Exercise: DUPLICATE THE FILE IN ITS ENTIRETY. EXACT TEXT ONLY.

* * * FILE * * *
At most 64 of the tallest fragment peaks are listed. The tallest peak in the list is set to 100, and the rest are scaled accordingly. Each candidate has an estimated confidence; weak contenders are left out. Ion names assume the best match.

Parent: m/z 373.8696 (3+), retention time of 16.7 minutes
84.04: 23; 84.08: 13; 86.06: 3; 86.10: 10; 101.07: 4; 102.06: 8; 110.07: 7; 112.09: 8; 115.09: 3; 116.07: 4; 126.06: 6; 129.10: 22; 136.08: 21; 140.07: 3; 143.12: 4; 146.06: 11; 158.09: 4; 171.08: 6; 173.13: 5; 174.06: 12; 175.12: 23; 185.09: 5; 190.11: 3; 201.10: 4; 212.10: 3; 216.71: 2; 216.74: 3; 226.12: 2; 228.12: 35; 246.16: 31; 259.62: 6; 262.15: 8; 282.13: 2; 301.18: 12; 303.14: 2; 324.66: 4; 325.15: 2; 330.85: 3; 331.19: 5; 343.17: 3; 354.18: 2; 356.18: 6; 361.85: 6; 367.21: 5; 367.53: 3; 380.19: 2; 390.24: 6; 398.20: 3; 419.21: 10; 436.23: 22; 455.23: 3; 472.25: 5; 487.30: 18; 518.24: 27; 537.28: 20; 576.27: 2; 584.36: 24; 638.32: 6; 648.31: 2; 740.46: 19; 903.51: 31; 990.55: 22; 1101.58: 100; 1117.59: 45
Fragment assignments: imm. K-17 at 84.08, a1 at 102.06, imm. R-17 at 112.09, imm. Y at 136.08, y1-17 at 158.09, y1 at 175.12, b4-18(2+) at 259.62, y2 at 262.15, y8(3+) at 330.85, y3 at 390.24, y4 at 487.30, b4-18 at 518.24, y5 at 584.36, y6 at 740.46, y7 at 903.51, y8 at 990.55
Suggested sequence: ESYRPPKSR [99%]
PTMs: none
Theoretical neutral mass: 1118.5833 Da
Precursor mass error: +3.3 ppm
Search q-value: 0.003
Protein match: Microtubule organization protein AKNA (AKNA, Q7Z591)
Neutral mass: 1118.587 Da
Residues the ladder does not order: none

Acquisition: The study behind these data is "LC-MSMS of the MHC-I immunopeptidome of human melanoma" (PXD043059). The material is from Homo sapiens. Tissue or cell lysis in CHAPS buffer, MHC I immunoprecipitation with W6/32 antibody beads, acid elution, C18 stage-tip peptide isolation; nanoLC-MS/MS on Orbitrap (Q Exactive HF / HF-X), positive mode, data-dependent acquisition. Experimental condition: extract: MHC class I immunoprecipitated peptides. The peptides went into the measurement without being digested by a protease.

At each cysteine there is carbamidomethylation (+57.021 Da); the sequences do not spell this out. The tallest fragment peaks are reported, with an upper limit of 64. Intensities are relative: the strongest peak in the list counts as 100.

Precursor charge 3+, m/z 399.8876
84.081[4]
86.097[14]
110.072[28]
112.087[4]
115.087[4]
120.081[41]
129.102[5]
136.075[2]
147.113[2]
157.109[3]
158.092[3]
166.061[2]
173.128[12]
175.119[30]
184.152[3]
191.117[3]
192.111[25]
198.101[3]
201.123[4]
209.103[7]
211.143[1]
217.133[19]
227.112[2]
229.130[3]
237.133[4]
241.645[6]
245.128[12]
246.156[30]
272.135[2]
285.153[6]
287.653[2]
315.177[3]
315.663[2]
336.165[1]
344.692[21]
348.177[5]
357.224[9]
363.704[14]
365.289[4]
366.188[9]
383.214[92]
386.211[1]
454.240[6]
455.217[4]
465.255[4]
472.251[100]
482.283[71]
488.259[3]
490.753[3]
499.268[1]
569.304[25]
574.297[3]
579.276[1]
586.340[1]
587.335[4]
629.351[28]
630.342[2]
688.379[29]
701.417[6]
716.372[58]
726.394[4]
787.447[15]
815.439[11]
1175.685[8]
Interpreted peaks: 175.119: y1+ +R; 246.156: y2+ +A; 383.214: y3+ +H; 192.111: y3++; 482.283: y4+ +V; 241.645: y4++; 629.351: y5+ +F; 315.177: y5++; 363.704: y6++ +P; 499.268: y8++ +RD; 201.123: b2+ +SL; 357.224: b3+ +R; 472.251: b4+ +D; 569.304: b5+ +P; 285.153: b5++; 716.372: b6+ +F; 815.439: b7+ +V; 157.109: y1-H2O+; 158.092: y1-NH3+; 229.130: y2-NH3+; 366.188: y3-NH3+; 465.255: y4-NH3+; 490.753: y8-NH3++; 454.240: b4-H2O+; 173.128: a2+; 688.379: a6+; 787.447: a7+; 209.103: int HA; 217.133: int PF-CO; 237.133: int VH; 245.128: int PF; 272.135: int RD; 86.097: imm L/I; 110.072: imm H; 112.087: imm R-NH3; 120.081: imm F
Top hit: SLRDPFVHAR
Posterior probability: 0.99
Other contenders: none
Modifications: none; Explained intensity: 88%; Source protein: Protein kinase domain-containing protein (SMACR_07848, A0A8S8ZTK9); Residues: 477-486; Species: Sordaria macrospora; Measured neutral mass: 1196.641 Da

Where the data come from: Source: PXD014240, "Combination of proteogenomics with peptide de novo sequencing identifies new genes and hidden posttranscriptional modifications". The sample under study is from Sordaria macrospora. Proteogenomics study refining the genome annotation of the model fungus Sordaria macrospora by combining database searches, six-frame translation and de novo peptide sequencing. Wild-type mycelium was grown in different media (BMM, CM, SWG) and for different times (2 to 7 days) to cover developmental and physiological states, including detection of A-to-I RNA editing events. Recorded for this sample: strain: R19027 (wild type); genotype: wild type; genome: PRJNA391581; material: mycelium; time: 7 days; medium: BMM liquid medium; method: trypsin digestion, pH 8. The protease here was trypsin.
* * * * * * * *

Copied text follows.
At most 64 of the tallest fragment peaks are listed. The tallest peak in the list is set to 100, and the rest are scaled accordingly. Each candidate has an estimated confidence; weak contenders are left out. Ion names assume the best match.

Parent: m/z 373.8696 (3+), retention time of 16.7 minutes
84.04: 23; 84.08: 13; 86.06: 3; 86.10: 10; 101.07: 4; 102.06: 8; 110.07: 7; 112.09: 8; 115.09: 3; 116.07: 4; 126.06: 6; 129.10: 22; 136.08: 21; 140.07: 3; 143.12: 4; 146.06: 11; 158.09: 4; 171.08: 6; 173.13: 5; 174.06: 12; 175.12: 23; 185.09: 5; 190.11: 3; 201.10: 4; 212.10: 3; 216.71: 2; 216.74: 3; 226.12: 2; 228.12: 35; 246.16: 31; 259.62: 6; 262.15: 8; 282.13: 2; 301.18: 12; 303.14: 2; 324.66: 4; 325.15: 2; 330.85: 3; 331.19: 5; 343.17: 3; 354.18: 2; 356.18: 6; 361.85: 6; 367.21: 5; 367.53: 3; 380.19: 2; 390.24: 6; 398.20: 3; 419.21: 10; 436.23: 22; 455.23: 3; 472.25: 5; 487.30: 18; 518.24: 27; 537.28: 20; 576.27: 2; 584.36: 24; 638.32: 6; 648.31: 2; 740.46: 19; 903.51: 31; 990.55: 22; 1101.58: 100; 1117.59: 45
Fragment assignments: imm. K-17 at 84.08, a1 at 102.06, imm. R-17 at 112.09, imm. Y at 136.08, y1-17 at 158.09, y1 at 175.12, b4-18(2+) at 259.62, y2 at 262.15, y8(3+) at 330.85, y3 at 390.24, y4 at 487.30, b4-18 at 518.24, y5 at 584.36, y6 at 740.46, y7 at 903.51, y8 at 990.55
Suggested sequence: ESYRPPKSR [99%]
PTMs: none
Theoretical neutral mass: 1118.5833 Da
Precursor mass error: +3.3 ppm
Search q-value: 0.003
Protein match: Microtubule organization protein AKNA (AKNA, Q7Z591)
Neutral mass: 1118.587 Da
Residues the ladder does not order: none

Acquisition: The study behind these data is "LC-MSMS of the MHC-I immunopeptidome of human melanoma" (PXD043059). The material is from Homo sapiens. Tissue or cell lysis in CHAPS buffer, MHC I immunoprecipitation with W6/32 antibody beads, acid elution, C18 stage-tip peptide isolation; nanoLC-MS/MS on Orbitrap (Q Exactive HF / HF-X), positive mode, data-dependent acquisition. Experimental condition: extract: MHC class I immunoprecipitated peptides. The peptides went into the measurement without being digested by a protease.

At each cysteine there is carbamidomethylation (+57.021 Da); the sequences do not spell this out. The tallest fragment peaks are reported, with an upper limit of 64. Intensities are relative: the strongest peak in the list counts as 100.

Precursor charge 3+, m/z 399.8876
84.081[4]
86.097[14]
110.072[28]
112.087[4]
115.087[4]
120.081[41]
129.102[5]
136.075[2]
147.113[2]
157.109[3]
158.092[3]
166.061[2]
173.128[12]
175.119[30]
184.152[3]
191.117[3]
192.111[25]
198.101[3]
201.123[4]
209.103[7]
211.143[1]
217.133[19]
227.112[2]
229.130[3]
237.133[4]
241.645[6]
245.128[12]
246.156[30]
272.135[2]
285.153[6]
287.653[2]
315.177[3]
315.663[2]
336.165[1]
344.692[21]
348.177[5]
357.224[9]
363.704[14]
365.289[4]
366.188[9]
383.214[92]
386.211[1]
454.240[6]
455.217[4]
465.255[4]
472.251[100]
482.283[71]
488.259[3]
490.753[3]
499.268[1]
569.304[25]
574.297[3]
579.276[1]
586.340[1]
587.335[4]
629.351[28]
630.342[2]
688.379[29]
701.417[6]
716.372[58]
726.394[4]
787.447[15]
815.439[11]
1175.685[8]
Interpreted peaks: 175.119: y1+ +R; 246.156: y2+ +A; 383.214: y3+ +H; 192.111: y3++; 482.283: y4+ +V; 241.645: y4++; 629.351: y5+ +F; 315.177: y5++; 363.704: y6++ +P; 499.268: y8++ +RD; 201.123: b2+ +SL; 357.224: b3+ +R; 472.251: b4+ +D; 569.304: b5+ +P; 285.153: b5++; 716.372: b6+ +F; 815.439: b7+ +V; 157.109: y1-H2O+; 158.092: y1-NH3+; 229.130: y2-NH3+; 366.188: y3-NH3+; 465.255: y4-NH3+; 490.753: y8-NH3++; 454.240: b4-H2O+; 173.128: a2+; 688.379: a6+; 787.447: a7+; 209.103: int HA; 217.133: int PF-CO; 237.133: int VH; 245.128: int PF; 272.135: int RD; 86.097: imm L/I; 110.072: imm H; 112.087: imm R-NH3; 120.081: imm F
Top hit: SLRDPFVHAR
Posterior probability: 0.99
Other contenders: none
Modifications: none; Explained intensity: 88%; Source protein: Protein kinase domain-containing protein (SMACR_07848, A0A8S8ZTK9); Residues: 477-486; Species: Sordaria macrospora; Measured neutral mass: 1196.641 Da

Where the data come from: Source: PXD014240, "Combination of proteogenomics with peptide de novo sequencing identifies new genes and hidden posttranscriptional modifications". The sample under study is from Sordaria macrospora. Proteogenomics study refining the genome annotation of the model fungus Sordaria macrospora by combining database searches, six-frame translation and de novo peptide sequencing. Wild-type mycelium was grown in different media (BMM, CM, SWG) and for different times (2 to 7 days) to cover developmental and physiological states, including detection of A-to-I RNA editing events. Recorded for this sample: strain: R19027 (wild type); genotype: wild type; genome: PRJNA391581; material: mycelium; time: 7 days; medium: BMM liquid medium; method: trypsin digestion, pH 8. The protease here was trypsin.